Translated by Justin Podur Indigenous resistance suffers the same problem that every human creation suffers: the powerful try to appropriate it. We declared at the start fo this forum that ‘the true spirit of this action is not captured by pronouncing ourselves for or against any armed actor instead of against war itself.’ They have tried to make us part of their counterinsurgency strategy: by trying to use our struggle as part of their electoral campaigns, by using our struggle as part of their war propaganda machine, by using our struggle to try to influence public opinion. Against these attempts to use our resistance against war and injustice, the Indigenous People’s Congress pronounced in November of 2001 that we “reject the attemtps of the media, national government and some presidential candidates to use the defense of the communities of Caldono as an example of a counterinsurgency action against the indigenous; we are defending life and our dignity.” The root of our position is that “like the other social sectors of the country, we dream of building a politics of peace with social justice; one that means democracy and respect for life, a politics that overcomes poverty and misery, and for us, a politics that recognizes the ethnic and cultural diversity of the country.”
Indigenous resistance suffers the same problem that every human creation suffers: the powerful try to appropriate it. We declared at the start fo this forum that ‘the true spirit of this action is not captured by pronouncing ourselves for or against any armed actor instead of against war itself.’ They have tried to make us part of their counterinsurgency strategy: by trying to use our struggle as part of their electoral campaigns, by using our struggle as part of their war propaganda machine, by using our struggle to try to influence public opinion.
Against these attempts to use our resistance against war and injustice, the Indigenous People’s Congress pronounced in November of 2001 that we “reject the attemtps of the media, national government and some presidential candidates to use the defense of the communities of Caldono as an example of a counterinsurgency action against the indigenous; we are defending life and our dignity.”
The root of our position is that “like the other social sectors of the country, we dream of building a politics of peace with social justice; one that means democracy and respect for life, a politics that overcomes poverty and misery, and for us, a politics that recognizes the ethnic and cultural diversity of the country.”
The congress ratified that “it is not our policy to participate in the armed conflict in this sense, we will relentlessly defend our autonomy, and our indigenous law and government”; so “we join with the voices that demand an immediate ceasfire; even though we believe that peace is not just a silencing of arms but a guarantee of the collective rights of the people.”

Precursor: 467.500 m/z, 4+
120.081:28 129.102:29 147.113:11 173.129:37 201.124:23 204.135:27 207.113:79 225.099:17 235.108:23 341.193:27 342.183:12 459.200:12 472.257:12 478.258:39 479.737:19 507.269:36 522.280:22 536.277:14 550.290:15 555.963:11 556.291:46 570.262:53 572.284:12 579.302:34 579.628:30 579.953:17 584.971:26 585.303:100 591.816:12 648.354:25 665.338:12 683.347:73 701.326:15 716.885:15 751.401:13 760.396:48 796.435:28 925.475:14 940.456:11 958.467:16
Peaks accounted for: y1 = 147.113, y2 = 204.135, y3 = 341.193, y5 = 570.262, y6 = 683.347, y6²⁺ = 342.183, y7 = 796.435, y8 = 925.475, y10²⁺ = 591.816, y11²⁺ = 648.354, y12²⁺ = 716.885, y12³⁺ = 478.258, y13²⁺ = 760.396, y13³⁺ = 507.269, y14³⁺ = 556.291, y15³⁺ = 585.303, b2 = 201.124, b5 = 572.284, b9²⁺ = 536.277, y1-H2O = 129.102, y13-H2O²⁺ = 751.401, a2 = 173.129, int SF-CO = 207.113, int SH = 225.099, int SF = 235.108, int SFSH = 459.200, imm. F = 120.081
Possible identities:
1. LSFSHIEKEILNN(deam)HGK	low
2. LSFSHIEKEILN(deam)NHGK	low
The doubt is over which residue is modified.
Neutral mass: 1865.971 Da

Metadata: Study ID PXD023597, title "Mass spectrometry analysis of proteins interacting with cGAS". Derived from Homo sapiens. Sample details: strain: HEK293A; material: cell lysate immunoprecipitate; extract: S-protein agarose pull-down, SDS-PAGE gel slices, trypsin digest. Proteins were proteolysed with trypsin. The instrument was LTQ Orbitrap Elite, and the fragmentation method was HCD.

And yet, despite the clarity of what we had pronounced, the media want to continue to present us as flying the flag of civilian counterinsurgency. This propaganda is not just false, it’s criminal. It has brought us into conflict with armed bands, it has made us military targets, it has misrepresented our true position on territorial autonomy, and worst of all it makes invisible the democratic potential of our action. Our answer to war could be advanced in a way that is truly consistent with the struggle for a just peace in Colombia.
At this forum, the National Indigenous Organization of Colombia (ONIC), together with the Regional Indigenous Congress of Cauca (CRIC) and the indigenous government of Cauca, want to bring clarity about our position and our project. We would like to share some of our main ideas:
0. The history of the indigenous is one of developing our own law. A law that we have made and that has made us. We call it the higher law, the original law, because it was there before the state. Our law is not only a law for us, but it is a law about relations with the rest: the other peoples and the other laws. We will never give up our law. To give it up would be to cease to live as we doâ€¦ to disappear.
But there are two laws, sometimes conflicting. To date, history has had the stronger or the more barbarous law impose its will. History is at its root a history of war. And at this root is the conflict of the indigenous. The conflict with the state and the conflict with the insurgency, which, as we understand it, is an insurgency that seeks to create a state or, in the case of the FARC, considers itself a state already.
1. We are living resistance to war (civic guards, massive mobilizations, commissions of search, territories of sanctuary, territories of coexistence, etc.), the result of our strengthening of the project of territorial autonomy that we have been defending for centuries, and that we have achieved successes in in the past 40 years.